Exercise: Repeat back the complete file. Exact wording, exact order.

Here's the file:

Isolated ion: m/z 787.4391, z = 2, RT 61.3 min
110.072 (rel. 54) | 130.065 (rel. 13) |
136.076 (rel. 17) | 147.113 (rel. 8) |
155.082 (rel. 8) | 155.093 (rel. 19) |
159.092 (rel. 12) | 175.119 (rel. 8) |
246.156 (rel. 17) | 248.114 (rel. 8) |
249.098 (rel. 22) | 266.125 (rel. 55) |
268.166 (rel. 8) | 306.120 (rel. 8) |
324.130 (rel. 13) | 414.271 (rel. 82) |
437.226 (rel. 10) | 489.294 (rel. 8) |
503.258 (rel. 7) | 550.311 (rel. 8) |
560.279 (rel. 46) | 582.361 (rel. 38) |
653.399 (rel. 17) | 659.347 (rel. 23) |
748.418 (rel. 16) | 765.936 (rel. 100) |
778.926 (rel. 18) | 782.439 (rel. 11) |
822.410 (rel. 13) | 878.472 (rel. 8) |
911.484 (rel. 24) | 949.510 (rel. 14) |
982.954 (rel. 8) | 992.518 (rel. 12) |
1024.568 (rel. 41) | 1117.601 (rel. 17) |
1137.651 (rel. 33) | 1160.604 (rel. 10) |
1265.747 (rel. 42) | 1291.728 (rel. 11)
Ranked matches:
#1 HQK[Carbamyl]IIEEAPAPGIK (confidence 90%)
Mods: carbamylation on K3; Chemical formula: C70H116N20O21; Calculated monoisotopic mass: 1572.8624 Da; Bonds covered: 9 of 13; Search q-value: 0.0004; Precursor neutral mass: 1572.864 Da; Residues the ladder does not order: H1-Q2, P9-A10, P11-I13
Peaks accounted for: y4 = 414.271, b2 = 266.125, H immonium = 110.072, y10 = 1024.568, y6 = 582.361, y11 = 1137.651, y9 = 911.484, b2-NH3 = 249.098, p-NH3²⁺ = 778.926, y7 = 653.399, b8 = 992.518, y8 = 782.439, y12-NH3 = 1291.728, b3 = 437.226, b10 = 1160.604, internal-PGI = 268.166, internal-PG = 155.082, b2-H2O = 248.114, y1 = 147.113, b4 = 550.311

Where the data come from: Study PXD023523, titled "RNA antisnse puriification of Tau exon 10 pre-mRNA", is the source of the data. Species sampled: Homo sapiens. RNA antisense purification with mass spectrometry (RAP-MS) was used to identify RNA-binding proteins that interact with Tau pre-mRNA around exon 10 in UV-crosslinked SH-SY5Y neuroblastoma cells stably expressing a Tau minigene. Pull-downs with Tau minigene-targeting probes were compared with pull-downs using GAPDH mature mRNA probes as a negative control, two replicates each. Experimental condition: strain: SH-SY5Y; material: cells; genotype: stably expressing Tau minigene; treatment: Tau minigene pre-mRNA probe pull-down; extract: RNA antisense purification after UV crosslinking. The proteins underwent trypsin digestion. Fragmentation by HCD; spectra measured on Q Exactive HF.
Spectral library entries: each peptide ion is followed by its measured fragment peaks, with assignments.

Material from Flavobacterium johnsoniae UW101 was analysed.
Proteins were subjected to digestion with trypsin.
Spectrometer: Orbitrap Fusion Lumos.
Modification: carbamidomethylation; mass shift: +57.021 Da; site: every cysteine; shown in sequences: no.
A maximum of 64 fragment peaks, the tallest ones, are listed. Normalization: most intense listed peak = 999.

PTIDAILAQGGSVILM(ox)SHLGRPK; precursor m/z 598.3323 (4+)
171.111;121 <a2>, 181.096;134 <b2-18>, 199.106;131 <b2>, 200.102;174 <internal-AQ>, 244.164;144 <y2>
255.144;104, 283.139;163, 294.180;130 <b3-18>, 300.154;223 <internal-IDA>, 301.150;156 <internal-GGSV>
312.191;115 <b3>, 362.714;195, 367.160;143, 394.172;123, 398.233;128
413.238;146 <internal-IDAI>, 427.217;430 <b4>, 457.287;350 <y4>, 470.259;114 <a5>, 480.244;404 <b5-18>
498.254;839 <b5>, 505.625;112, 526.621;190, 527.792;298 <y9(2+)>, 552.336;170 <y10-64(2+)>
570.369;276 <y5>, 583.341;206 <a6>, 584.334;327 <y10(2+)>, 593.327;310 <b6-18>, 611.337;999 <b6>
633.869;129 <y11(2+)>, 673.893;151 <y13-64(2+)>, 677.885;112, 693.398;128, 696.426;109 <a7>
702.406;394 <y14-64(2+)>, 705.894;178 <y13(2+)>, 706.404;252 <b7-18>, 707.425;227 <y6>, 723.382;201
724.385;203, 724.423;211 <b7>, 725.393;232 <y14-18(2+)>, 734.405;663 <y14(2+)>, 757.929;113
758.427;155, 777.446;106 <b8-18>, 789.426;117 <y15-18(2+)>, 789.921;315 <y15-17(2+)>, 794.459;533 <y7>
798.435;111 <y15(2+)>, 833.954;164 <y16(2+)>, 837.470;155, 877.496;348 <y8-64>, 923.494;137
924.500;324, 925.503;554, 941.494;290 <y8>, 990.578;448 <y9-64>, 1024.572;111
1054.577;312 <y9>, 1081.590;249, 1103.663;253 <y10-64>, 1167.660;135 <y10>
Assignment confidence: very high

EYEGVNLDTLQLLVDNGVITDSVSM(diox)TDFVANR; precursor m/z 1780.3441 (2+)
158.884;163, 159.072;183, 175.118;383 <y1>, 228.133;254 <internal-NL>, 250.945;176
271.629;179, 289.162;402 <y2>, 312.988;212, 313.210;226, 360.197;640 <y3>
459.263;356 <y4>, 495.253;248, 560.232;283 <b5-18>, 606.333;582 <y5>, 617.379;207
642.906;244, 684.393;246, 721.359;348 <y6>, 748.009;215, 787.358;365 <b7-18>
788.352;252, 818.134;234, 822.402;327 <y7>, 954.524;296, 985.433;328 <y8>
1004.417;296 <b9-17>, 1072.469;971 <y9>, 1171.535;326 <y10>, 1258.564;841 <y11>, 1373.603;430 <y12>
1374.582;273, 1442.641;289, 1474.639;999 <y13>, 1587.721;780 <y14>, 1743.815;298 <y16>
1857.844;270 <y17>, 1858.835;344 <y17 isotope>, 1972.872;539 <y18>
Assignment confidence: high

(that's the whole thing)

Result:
Isolated ion: m/z 787.4391, z = 2, RT 61.3 min
110.072 (rel. 54) | 130.065 (rel. 13) |
136.076 (rel. 17) | 147.113 (rel. 8) |
155.082 (rel. 8) | 155.093 (rel. 19) |
159.092 (rel. 12) | 175.119 (rel. 8) |
246.156 (rel. 17) | 248.114 (rel. 8) |
249.098 (rel. 22) | 266.125 (rel. 55) |
268.166 (rel. 8) | 306.120 (rel. 8) |
324.130 (rel. 13) | 414.271 (rel. 82) |
437.226 (rel. 10) | 489.294 (rel. 8) |
503.258 (rel. 7) | 550.311 (rel. 8) |
560.279 (rel. 46) | 582.361 (rel. 38) |
653.399 (rel. 17) | 659.347 (rel. 23) |
748.418 (rel. 16) | 765.936 (rel. 100) |
778.926 (rel. 18) | 782.439 (rel. 11) |
822.410 (rel. 13) | 878.472 (rel. 8) |
911.484 (rel. 24) | 949.510 (rel. 14) |
982.954 (rel. 8) | 992.518 (rel. 12) |
1024.568 (rel. 41) | 1117.601 (rel. 17) |
1137.651 (rel. 33) | 1160.604 (rel. 10) |
1265.747 (rel. 42) | 1291.728 (rel. 11)
Ranked matches:
#1 HQK[Carbamyl]IIEEAPAPGIK (confidence 90%)
Mods: carbamylation on K3; Chemical formula: C70H116N20O21; Calculated monoisotopic mass: 1572.8624 Da; Bonds covered: 9 of 13; Search q-value: 0.0004; Precursor neutral mass: 1572.864 Da; Residues the ladder does not order: H1-Q2, P9-A10, P11-I13
Peaks accounted for: y4 = 414.271, b2 = 266.125, H immonium = 110.072, y10 = 1024.568, y6 = 582.361, y11 = 1137.651, y9 = 911.484, b2-NH3 = 249.098, p-NH3²⁺ = 778.926, y7 = 653.399, b8 = 992.518, y8 = 782.439, y12-NH3 = 1291.728, b3 = 437.226, b10 = 1160.604, internal-PGI = 268.166, internal-PG = 155.082, b2-H2O = 248.114, y1 = 147.113, b4 = 550.311

Where the data come from: Study PXD023523, titled "RNA antisnse puriification of Tau exon 10 pre-mRNA", is the source of the data. Species sampled: Homo sapiens. RNA antisense purification with mass spectrometry (RAP-MS) was used to identify RNA-binding proteins that interact with Tau pre-mRNA around exon 10 in UV-crosslinked SH-SY5Y neuroblastoma cells stably expressing a Tau minigene. Pull-downs with Tau minigene-targeting probes were compared with pull-downs using GAPDH mature mRNA probes as a negative control, two replicates each. Experimental condition: strain: SH-SY5Y; material: cells; genotype: stably expressing Tau minigene; treatment: Tau minigene pre-mRNA probe pull-down; extract: RNA antisense purification after UV crosslinking. The proteins underwent trypsin digestion. Fragmentation by HCD; spectra measured on Q Exactive HF.
Spectral library entries: each peptide ion is followed by its measured fragment peaks, with assignments.

Material from Flavobacterium johnsoniae UW101 was analysed.
Proteins were subjected to digestion with trypsin.
Spectrometer: Orbitrap Fusion Lumos.
Modification: carbamidomethylation; mass shift: +57.021 Da; site: every cysteine; shown in sequences: no.
A maximum of 64 fragment peaks, the tallest ones, are listed. Normalization: most intense listed peak = 999.

PTIDAILAQGGSVILM(ox)SHLGRPK; precursor m/z 598.3323 (4+)
171.111;121 <a2>, 181.096;134 <b2-18>, 199.106;131 <b2>, 200.102;174 <internal-AQ>, 244.164;144 <y2>
255.144;104, 283.139;163, 294.180;130 <b3-18>, 300.154;223 <internal-IDA>, 301.150;156 <internal-GGSV>
312.191;115 <b3>, 362.714;195, 367.160;143, 394.172;123, 398.233;128
413.238;146 <internal-IDAI>, 427.217;430 <b4>, 457.287;350 <y4>, 470.259;114 <a5>, 480.244;404 <b5-18>
498.254;839 <b5>, 505.625;112, 526.621;190, 527.792;298 <y9(2+)>, 552.336;170 <y10-64(2+)>
570.369;276 <y5>, 583.341;206 <a6>, 584.334;327 <y10(2+)>, 593.327;310 <b6-18>, 611.337;999 <b6>
633.869;129 <y11(2+)>, 673.893;151 <y13-64(2+)>, 677.885;112, 693.398;128, 696.426;109 <a7>
702.406;394 <y14-64(2+)>, 705.894;178 <y13(2+)>, 706.404;252 <b7-18>, 707.425;227 <y6>, 723.382;201
724.385;203, 724.423;211 <b7>, 725.393;232 <y14-18(2+)>, 734.405;663 <y14(2+)>, 757.929;113
758.427;155, 777.446;106 <b8-18>, 789.426;117 <y15-18(2+)>, 789.921;315 <y15-17(2+)>, 794.459;533 <y7>
798.435;111 <y15(2+)>, 833.954;164 <y16(2+)>, 837.470;155, 877.496;348 <y8-64>, 923.494;137
924.500;324, 925.503;554, 941.494;290 <y8>, 990.578;448 <y9-64>, 1024.572;111
1054.577;312 <y9>, 1081.590;249, 1103.663;253 <y10-64>, 1167.660;135 <y10>
Assignment confidence: very high

EYEGVNLDTLQLLVDNGVITDSVSM(diox)TDFVANR; precursor m/z 1780.3441 (2+)
158.884;163, 159.072;183, 175.118;383 <y1>, 228.133;254 <internal-NL>, 250.945;176
271.629;179, 289.162;402 <y2>, 312.988;212, 313.210;226, 360.197;640 <y3>
459.263;356 <y4>, 495.253;248, 560.232;283 <b5-18>, 606.333;582 <y5>, 617.379;207
642.906;244, 684.393;246, 721.359;348 <y6>, 748.009;215, 787.358;365 <b7-18>
788.352;252, 818.134;234, 822.402;327 <y7>, 954.524;296, 985.433;328 <y8>
1004.417;296 <b9-17>, 1072.469;971 <y9>, 1171.535;326 <y10>, 1258.564;841 <y11>, 1373.603;430 <y12>
1374.582;273, 1442.641;289, 1474.639;999 <y13>, 1587.721;780 <y14>, 1743.815;298 <y16>
1857.844;270 <y17>, 1858.835;344 <y17 isotope>, 1972.872;539 <y18>
Assignment confidence: high